load
load
load
load
load
load
load
load
Sugarcane will be shutting down on June 30, 2018. For more information, .

Common Idioms

Learn the meaning of 65 common idioms in the English language. An idiom is a phrase with a culturally understood meaning that differs from the literal meaning of the words. It is estimated that there are at least twenty-five thousand idiomatic expressions in the English language.
a data set by ms.brown
created March 25, 2017
COPY & EDIT
FAMILY TREE
Play a game to test your knowledge!
See all 29 games!
See fewer games
IdiomMeaning
A hot potatoAn issue which many people are talking about and which is usually disputed
A penny for your thoughtsA way of asking what someone is thinking
Actions speak louder than wordsPeople's intentions can be judged better by what they do than what they say.
Add insult to injuryTo further a loss with mockery or indignity; to worsen an unfavorable situation.
At the drop of a hatWithout any hesitation
Back to the drawing boardWhen an attempt fails and it's time to start all over.
Ball is in your courtIt is up to you to make the next decision or step.
Barking up the wrong treeLooking in the wrong place or accusing the wrong person
Be glad to see the back ofBe happy when a person leaves
Beat around the bushAvoiding the main topic or not speaking directly about the issue
Best of both worldsAll the advantages
Best thing since sliced breadA good invention, innovation, idea, or plan
Bite off more than you can chewTo take on a task that is way too big
Blessing in disguiseSomething good that isn't recognized at first
Burn the midnight oilTo work late into the night
Can't judge a book by its coverCannot judge something primarily on appearance
Caught between two stoolsWhen someone finds it difficult to choose between two alternatives
Costs an arm and a legSomething is very expensive
Cross that bridge when you come to itDeal with a problem if and when it becomes necessary, but not before
Cry over spilt milkWhen you complain about a loss from the past
Curiosity killed the catBeing inquisitive can lead you into an unpleasant situation.
Cut cornersWhen something is done badly to save money
Cut the mustardTo succeed; to come up to expectations; adequate enough to compete or participate
Devil's AdvocateA person who advocates an opposing or unpopular view, often for the sake of argument
Don't count your chickens before the eggs have hatchedDon't make plans for something that might not happen.
Don't give up the day jobYou are not very good at something.
Don't put all your eggs in one basketDo not put all your resources in one possibility.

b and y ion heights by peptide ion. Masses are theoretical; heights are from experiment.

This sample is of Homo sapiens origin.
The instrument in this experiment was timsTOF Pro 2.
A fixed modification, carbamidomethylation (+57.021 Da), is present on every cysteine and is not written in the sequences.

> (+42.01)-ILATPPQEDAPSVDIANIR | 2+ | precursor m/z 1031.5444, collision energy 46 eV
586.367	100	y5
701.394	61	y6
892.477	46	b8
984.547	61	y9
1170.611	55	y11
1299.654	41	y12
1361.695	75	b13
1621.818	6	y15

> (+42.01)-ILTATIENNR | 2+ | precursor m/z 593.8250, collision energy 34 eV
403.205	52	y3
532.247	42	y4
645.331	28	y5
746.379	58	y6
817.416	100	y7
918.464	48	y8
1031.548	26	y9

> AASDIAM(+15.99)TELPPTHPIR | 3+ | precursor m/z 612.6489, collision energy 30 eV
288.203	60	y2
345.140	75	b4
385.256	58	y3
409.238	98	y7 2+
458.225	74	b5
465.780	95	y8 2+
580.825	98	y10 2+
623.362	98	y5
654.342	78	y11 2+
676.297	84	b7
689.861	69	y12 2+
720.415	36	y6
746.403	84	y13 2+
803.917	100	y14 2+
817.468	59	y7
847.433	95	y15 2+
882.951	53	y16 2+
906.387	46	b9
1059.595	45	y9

Drastic times call for drastic measuresDifficult situations require us to take actions that would be considered extreme if taken in other situations.
Elvis has left the buildingThe show has come to an end. It's all over.
Every cloud has a silver liningBe optimistic. Even difficult times will lead to better days.
Far cry fromVery different from
Feel a bit under the weatherFeel slightly ill
Give the benefit of the doubtBelieve someone's statement, without proof
Hear it on the grapevineHear rumors about something or someone
Hit the nail on the headDo or say something exactly right
Hit the sack / sheets / hayGo to bed
In the heat of the momentOverwhelmed by what is happening in the moment
It takes two to tangoActions or communications need more than one person.
Jump on the bandwagonJoin a popular trend or activity
Keep something at bayKeep something away
Kill two birds with one stoneAccomplish two different things at the same time
Last strawThe final problem in a series of problems
Let sleeping dogs lieDo not disturb a situation since that would result in trouble or complications.
Let the cat out of the bagShare information that was previously concealed
Make a long story shortCome to the point and leave out details
Method to my madnessDespite an approach seeming random, there actually is structure to it.
Miss the boatSomeone missed his or her chance.
Not a spark of decencyNo manners
Not playing with a full deckNot very bright or intelligent
Off one's rockerCrazy, demented, out of one's mind, in a confused or befuddled state of mind, senile
On the ballActive and aware of things
Once in a blue moonAlmost never 
Picture paints a thousand wordsA visual presentation is far more descriptive than words.
Piece of cakeA job, task, or other activity that is easy or simple
Put wool over other people's eyesDeceive or trick someone
See eye to eyeTwo or more people agree on something.
Sit on the fenceDo not take sides in a dispute.
Speak of the devilThe person you have just been talking about arrives.
Steal someone's thunderTake the credit for something someone else did
Take with a grain of saltDo not take what someone says too seriously.
Taste of your own medicineSomething happens to you, or is done to you, that you have done to someone else.
To hear something straight from the horse's mouthTo hear something from the authoritative source
Whole nine yardsEverything or all of it
Wouldn't be caught deadWould never like to do something
Your guess is as good as mineI do not know.
Ready to learn about Common Idioms?